The 2010 health care plan isn't too far from the proposed Republican plan of the early 1990s which Robert Dole championed. A number of former NFL players cannot get health care because of pre-existing conditions and they are getting government assistance whether it is Social Security or Medicare despite not being the retirement age which last time anybody looked was funded by American citizens.
The NFL and the NFLPA tried to negotiate a deal to provide health care to about 2,500 out of 3,200 retired players but the NFLPA wanted all the retirees protected and rejected the NFL's plan. The NFLPA wanted all the players protected and claimed a large group of former players would not be insured by TransAmerica because of pre-existing conditions.
That rejection brings the health care issue into the discussion and could be used as a reason to go before Congress, which under Boehner, Cantor and McConnell wants to roll back the 2010 legislation and there seems to be no GOP alternative.
The National Football League of today was created by Congress and two Presidential signatures. In 1961, two Democrats, Emanuel Cellar in the House and Estes Kefauver in the Senate crafted legislation that became known as the Sports Broadcast Act of 1961 which was signed into law by President John F. Kennedy which allowed NFL Commissioner Pete Rozelle to take all 14 NFL teams and sell them as one entity to American television networks starting in 1962. Rozelle played off CBS and NBC and got substantial deals with CBS. After losing two TV battles to CBS in 1964, NBC chairman David Sarnoff decided to make the American Football League a real major league entity. He gave them a huge (for 1965) five year deal and football was flooded with money.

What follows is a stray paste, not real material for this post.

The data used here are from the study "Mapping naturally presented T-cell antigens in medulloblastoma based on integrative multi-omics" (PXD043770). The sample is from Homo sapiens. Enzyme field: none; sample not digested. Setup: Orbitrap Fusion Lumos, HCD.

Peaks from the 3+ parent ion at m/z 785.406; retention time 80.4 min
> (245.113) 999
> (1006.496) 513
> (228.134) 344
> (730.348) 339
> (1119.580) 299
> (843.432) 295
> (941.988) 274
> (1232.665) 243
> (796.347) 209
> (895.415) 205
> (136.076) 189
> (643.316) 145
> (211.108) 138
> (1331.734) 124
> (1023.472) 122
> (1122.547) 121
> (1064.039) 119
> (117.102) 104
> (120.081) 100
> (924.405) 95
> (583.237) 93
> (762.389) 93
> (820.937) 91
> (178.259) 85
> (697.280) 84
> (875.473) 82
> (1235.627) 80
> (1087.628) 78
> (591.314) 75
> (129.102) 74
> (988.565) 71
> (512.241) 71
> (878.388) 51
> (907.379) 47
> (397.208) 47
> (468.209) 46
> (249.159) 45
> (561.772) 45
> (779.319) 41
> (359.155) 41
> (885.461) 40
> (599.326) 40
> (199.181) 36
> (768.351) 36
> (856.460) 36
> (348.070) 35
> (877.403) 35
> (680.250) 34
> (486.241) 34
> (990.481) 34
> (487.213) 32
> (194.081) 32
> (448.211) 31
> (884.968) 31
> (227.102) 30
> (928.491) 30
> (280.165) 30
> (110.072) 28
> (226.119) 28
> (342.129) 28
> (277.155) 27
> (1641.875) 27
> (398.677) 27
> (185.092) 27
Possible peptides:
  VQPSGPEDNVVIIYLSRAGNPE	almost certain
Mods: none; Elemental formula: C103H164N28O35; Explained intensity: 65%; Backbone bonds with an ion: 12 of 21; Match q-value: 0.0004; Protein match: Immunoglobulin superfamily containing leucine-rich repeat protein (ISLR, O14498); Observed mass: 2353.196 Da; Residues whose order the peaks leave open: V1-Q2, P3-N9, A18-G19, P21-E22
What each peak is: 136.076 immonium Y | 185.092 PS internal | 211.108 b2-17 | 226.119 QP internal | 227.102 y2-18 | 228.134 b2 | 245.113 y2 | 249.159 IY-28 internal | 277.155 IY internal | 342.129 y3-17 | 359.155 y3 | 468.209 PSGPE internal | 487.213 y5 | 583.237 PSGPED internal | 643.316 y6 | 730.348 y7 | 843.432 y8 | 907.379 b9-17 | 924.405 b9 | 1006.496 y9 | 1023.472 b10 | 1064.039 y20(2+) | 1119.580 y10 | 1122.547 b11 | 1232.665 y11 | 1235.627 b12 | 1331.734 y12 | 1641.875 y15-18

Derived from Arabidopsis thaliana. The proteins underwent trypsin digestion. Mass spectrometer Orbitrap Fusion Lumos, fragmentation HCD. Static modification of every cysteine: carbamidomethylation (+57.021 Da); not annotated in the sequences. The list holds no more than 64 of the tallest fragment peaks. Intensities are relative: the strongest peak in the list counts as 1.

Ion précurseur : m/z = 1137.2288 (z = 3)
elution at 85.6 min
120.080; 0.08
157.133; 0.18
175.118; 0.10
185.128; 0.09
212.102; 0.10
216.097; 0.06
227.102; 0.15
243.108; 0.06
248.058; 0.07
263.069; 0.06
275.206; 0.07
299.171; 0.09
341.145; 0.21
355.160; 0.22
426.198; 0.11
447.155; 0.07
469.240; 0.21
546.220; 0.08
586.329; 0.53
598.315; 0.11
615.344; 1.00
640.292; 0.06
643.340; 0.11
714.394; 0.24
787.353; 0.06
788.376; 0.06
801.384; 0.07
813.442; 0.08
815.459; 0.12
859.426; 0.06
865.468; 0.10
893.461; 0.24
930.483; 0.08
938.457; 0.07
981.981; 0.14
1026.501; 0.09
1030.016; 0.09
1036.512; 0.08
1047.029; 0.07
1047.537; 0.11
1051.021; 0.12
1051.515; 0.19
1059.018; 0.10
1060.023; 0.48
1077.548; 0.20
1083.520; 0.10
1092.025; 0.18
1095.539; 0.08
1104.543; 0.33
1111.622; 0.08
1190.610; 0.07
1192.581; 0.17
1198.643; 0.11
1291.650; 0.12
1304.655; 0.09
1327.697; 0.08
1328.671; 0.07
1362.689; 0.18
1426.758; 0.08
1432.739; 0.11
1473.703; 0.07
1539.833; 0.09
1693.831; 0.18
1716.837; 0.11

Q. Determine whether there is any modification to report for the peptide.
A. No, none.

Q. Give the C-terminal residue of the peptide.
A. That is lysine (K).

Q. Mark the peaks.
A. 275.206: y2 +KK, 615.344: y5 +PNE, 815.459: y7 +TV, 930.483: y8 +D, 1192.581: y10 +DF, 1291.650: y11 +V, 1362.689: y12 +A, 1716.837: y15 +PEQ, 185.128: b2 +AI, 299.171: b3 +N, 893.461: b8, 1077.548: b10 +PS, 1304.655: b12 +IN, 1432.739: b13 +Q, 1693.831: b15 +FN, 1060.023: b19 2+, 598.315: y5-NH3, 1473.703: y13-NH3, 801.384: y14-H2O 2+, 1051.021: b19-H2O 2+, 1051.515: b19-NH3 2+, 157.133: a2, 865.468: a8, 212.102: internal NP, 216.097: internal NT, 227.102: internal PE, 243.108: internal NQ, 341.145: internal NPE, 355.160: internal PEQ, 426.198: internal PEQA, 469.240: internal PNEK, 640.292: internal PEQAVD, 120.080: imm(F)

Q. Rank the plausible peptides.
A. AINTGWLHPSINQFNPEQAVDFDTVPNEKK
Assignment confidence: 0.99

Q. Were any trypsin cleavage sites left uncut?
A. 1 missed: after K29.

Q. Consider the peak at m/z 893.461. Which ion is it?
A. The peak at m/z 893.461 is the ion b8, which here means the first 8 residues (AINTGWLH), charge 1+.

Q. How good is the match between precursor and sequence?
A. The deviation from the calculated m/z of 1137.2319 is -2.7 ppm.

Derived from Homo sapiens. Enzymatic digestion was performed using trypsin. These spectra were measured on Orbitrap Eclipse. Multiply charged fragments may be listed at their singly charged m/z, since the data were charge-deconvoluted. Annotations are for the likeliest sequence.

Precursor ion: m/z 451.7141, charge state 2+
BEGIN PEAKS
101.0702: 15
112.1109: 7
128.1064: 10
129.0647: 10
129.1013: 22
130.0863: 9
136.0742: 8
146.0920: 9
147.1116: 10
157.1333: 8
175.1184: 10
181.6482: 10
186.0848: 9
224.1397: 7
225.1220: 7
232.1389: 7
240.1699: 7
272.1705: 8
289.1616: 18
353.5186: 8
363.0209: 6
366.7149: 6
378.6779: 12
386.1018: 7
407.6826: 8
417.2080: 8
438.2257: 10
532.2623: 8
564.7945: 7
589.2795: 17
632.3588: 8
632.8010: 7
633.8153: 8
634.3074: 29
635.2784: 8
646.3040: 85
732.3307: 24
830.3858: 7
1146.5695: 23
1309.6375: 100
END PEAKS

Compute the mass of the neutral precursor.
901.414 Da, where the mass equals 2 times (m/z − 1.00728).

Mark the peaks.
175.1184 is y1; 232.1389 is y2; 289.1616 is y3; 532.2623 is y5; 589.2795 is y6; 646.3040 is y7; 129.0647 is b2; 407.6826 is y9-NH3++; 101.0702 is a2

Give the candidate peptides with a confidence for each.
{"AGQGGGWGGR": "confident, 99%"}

In 1966, the NFL and AFL agreed to merge but needed Congressional approval. Again Cellar was involved but two Louisiana Democrats, Russell Long in the Senate and Hale Boggs in the House literally traded their votes to Rozelle in exchange for an expansion team in New Orleans and the merger was approved. Lyndon Johnson signed the legislation which was on the back of an anti-inflation bill in October 1966 and within ten days, New Orleans had a team.